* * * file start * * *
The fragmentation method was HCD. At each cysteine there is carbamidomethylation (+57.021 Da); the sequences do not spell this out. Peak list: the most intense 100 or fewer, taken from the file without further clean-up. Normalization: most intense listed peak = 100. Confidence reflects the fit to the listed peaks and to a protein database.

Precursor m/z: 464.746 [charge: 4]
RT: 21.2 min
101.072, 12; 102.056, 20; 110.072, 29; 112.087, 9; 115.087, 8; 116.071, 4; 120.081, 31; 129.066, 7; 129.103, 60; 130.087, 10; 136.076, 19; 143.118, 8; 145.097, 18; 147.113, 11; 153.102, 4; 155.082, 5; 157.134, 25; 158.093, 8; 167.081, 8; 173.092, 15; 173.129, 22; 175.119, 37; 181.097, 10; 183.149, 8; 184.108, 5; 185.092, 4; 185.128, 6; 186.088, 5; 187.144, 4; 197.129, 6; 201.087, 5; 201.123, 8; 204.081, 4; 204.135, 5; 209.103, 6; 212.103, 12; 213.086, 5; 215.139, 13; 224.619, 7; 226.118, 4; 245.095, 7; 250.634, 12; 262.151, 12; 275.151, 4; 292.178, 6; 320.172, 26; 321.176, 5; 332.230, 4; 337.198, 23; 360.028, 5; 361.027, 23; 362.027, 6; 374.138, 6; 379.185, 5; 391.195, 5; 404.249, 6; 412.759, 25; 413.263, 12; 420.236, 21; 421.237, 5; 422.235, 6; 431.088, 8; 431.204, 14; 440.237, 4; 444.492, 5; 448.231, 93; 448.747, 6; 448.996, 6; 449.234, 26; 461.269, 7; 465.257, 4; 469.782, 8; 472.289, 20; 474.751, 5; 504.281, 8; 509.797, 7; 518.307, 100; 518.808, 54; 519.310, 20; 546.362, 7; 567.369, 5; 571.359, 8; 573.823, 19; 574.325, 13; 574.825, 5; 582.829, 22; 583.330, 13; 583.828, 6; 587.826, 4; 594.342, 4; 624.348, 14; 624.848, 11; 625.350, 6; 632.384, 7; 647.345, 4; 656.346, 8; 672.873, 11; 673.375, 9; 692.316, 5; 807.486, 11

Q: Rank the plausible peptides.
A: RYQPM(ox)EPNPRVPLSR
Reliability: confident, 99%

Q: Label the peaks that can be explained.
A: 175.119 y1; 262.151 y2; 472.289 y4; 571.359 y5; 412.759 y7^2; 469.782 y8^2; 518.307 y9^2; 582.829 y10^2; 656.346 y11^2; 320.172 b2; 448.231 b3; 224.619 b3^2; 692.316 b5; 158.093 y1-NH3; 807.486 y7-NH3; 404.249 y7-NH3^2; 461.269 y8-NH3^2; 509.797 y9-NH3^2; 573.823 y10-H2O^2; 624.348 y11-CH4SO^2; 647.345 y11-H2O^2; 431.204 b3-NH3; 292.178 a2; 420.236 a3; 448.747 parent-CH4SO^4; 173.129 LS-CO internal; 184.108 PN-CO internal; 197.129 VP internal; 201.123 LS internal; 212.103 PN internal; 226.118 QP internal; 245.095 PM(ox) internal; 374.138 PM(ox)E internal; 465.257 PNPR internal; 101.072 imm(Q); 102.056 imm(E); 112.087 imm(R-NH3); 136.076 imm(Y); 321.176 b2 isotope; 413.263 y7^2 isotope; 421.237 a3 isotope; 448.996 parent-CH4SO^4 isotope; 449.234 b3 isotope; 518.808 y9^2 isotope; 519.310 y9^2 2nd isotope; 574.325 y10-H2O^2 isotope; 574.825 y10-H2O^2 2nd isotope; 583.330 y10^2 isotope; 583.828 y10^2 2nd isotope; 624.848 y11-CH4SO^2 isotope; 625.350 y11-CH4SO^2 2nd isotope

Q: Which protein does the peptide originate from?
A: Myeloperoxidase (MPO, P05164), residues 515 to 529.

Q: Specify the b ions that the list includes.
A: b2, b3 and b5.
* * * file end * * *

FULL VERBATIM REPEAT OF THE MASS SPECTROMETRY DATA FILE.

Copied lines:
The fragmentation method was HCD. At each cysteine there is carbamidomethylation (+57.021 Da); the sequences do not spell this out. Peak list: the most intense 100 or fewer, taken from the file without further clean-up. Normalization: most intense listed peak = 100. Confidence reflects the fit to the listed peaks and to a protein database.

Precursor m/z: 464.746 [charge: 4]
RT: 21.2 min
101.072, 12; 102.056, 20; 110.072, 29; 112.087, 9; 115.087, 8; 116.071, 4; 120.081, 31; 129.066, 7; 129.103, 60; 130.087, 10; 136.076, 19; 143.118, 8; 145.097, 18; 147.113, 11; 153.102, 4; 155.082, 5; 157.134, 25; 158.093, 8; 167.081, 8; 173.092, 15; 173.129, 22; 175.119, 37; 181.097, 10; 183.149, 8; 184.108, 5; 185.092, 4; 185.128, 6; 186.088, 5; 187.144, 4; 197.129, 6; 201.087, 5; 201.123, 8; 204.081, 4; 204.135, 5; 209.103, 6; 212.103, 12; 213.086, 5; 215.139, 13; 224.619, 7; 226.118, 4; 245.095, 7; 250.634, 12; 262.151, 12; 275.151, 4; 292.178, 6; 320.172, 26; 321.176, 5; 332.230, 4; 337.198, 23; 360.028, 5; 361.027, 23; 362.027, 6; 374.138, 6; 379.185, 5; 391.195, 5; 404.249, 6; 412.759, 25; 413.263, 12; 420.236, 21; 421.237, 5; 422.235, 6; 431.088, 8; 431.204, 14; 440.237, 4; 444.492, 5; 448.231, 93; 448.747, 6; 448.996, 6; 449.234, 26; 461.269, 7; 465.257, 4; 469.782, 8; 472.289, 20; 474.751, 5; 504.281, 8; 509.797, 7; 518.307, 100; 518.808, 54; 519.310, 20; 546.362, 7; 567.369, 5; 571.359, 8; 573.823, 19; 574.325, 13; 574.825, 5; 582.829, 22; 583.330, 13; 583.828, 6; 587.826, 4; 594.342, 4; 624.348, 14; 624.848, 11; 625.350, 6; 632.384, 7; 647.345, 4; 656.346, 8; 672.873, 11; 673.375, 9; 692.316, 5; 807.486, 11

Q: Rank the plausible peptides.
A: RYQPM(ox)EPNPRVPLSR
Reliability: confident, 99%

Q: Label the peaks that can be explained.
A: 175.119 y1; 262.151 y2; 472.289 y4; 571.359 y5; 412.759 y7^2; 469.782 y8^2; 518.307 y9^2; 582.829 y10^2; 656.346 y11^2; 320.172 b2; 448.231 b3; 224.619 b3^2; 692.316 b5; 158.093 y1-NH3; 807.486 y7-NH3; 404.249 y7-NH3^2; 461.269 y8-NH3^2; 509.797 y9-NH3^2; 573.823 y10-H2O^2; 624.348 y11-CH4SO^2; 647.345 y11-H2O^2; 431.204 b3-NH3; 292.178 a2; 420.236 a3; 448.747 parent-CH4SO^4; 173.129 LS-CO internal; 184.108 PN-CO internal; 197.129 VP internal; 201.123 LS internal; 212.103 PN internal; 226.118 QP internal; 245.095 PM(ox) internal; 374.138 PM(ox)E internal; 465.257 PNPR internal; 101.072 imm(Q); 102.056 imm(E); 112.087 imm(R-NH3); 136.076 imm(Y); 321.176 b2 isotope; 413.263 y7^2 isotope; 421.237 a3 isotope; 448.996 parent-CH4SO^4 isotope; 449.234 b3 isotope; 518.808 y9^2 isotope; 519.310 y9^2 2nd isotope; 574.325 y10-H2O^2 isotope; 574.825 y10-H2O^2 2nd isotope; 583.330 y10^2 isotope; 583.828 y10^2 2nd isotope; 624.848 y11-CH4SO^2 isotope; 625.350 y11-CH4SO^2 2nd isotope

Q: Which protein does the peptide originate from?
A: Myeloperoxidase (MPO, P05164), residues 515 to 529.

Q: Specify the b ions that the list includes.
A: b2, b3 and b5.